opportunity cost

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opportunity cost

the opportunities foregone in undertaking one activity measured in terms of the other possibilities that might have been pursued using the same expenditure of resources. While opportunity cost is mainly a concept in economics, it also applies more generally to human existence. For example, given the finitude of time in the human life-span and the impossibility of doing many activities more than one at a time or other than in one-to-one interactions, opportunity costs are involved in many human activities, not only those in which economic resources are involved.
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Critically, economics teaches that the relevant cost is what we call the opportunity cost, which is not the number of hours a task takes you but rather what you forgo by not pursuing the next best use of your time.
The potential alpha stocks are those blue chips with relatively lower required returns based on prevailing opportunity costs.
Opportunity cost is defined as a benefit that could have been received, but was given up in order to take another course of action.
The vision of cyber sovereignty in China is costly, with opportunity costs, and not reproducible elsewhere, especially in developing countries
Every business has an opportunity cost: the expense associated with lost opportunities --the deals that didn't close and the prospects who walked right by your storefront or were turned off by your website or salesperson.
I have paraphrased the third most common response as 'opportunity cost.' Opportunity cost exists when a company is faced with making a decision between two choices each with their own set of pros and cons.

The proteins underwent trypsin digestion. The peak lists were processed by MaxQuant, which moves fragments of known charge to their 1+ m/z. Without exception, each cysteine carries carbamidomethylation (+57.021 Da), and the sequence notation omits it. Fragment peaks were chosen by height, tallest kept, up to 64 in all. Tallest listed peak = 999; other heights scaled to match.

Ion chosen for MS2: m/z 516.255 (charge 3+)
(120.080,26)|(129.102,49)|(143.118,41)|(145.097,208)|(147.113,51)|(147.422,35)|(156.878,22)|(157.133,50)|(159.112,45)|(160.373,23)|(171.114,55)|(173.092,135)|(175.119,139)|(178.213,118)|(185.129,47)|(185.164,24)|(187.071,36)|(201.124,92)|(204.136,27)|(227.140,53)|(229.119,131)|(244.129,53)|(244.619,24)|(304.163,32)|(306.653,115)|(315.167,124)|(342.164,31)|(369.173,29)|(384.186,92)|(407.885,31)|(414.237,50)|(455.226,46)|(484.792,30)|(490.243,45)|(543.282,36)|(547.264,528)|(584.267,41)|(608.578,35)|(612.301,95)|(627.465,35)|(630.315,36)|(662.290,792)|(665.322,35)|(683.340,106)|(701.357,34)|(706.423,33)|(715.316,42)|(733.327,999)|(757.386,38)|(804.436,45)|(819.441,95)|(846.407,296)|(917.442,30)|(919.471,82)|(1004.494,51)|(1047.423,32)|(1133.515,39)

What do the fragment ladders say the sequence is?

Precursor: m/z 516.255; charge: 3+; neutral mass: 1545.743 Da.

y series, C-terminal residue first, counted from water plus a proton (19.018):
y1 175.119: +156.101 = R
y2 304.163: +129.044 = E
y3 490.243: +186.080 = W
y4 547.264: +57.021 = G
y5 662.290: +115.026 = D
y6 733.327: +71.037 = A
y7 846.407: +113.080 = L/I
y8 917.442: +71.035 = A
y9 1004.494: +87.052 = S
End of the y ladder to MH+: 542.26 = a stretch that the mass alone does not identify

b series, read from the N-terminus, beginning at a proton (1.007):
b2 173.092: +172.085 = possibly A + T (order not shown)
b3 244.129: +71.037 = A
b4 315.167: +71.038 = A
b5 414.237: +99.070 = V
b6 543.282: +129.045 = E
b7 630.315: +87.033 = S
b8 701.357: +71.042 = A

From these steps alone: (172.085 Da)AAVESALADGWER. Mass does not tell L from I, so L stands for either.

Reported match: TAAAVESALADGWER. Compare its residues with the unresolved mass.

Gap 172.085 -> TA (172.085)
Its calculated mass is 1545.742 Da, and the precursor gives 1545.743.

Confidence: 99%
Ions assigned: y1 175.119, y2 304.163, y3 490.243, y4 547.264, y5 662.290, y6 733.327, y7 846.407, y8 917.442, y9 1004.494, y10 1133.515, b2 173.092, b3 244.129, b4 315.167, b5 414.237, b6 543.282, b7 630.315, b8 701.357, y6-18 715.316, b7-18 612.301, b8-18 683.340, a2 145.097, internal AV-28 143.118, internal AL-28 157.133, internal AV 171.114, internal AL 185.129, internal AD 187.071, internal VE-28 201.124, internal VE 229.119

(109) In other words, Company C's pivot has opportunity costs that will likely drive the fund's decision.
The total opportunity costs of caregiving are then calculated by multiplying the time each individual spent providing care by his/her wage, and then summing over all individuals, using survey weights to obtain nationally representative estimates.
The purpose of the survey was to assess the respondent's understanding of opportunity cost, arguably one of the most important concepts in the introductory economics curriculum.
Opportunity cost is the profit forgone by making one particular decision rather than an alternative decision.
"These are opportunity costs, damage to brand and reputation, consumer losses from fraud, the opportunity costs of service disruptions "cleaning up" after cyber incidents, and the cost of increased spending on cyber security."
Limits on corporate optionality impose costs from lost opportunity potential; these lost opportunities are commonly referred to as opportunity costs. Opportunity costs can actually loom larger than any financing cost differentials and impose one or both of two types of risk on a business:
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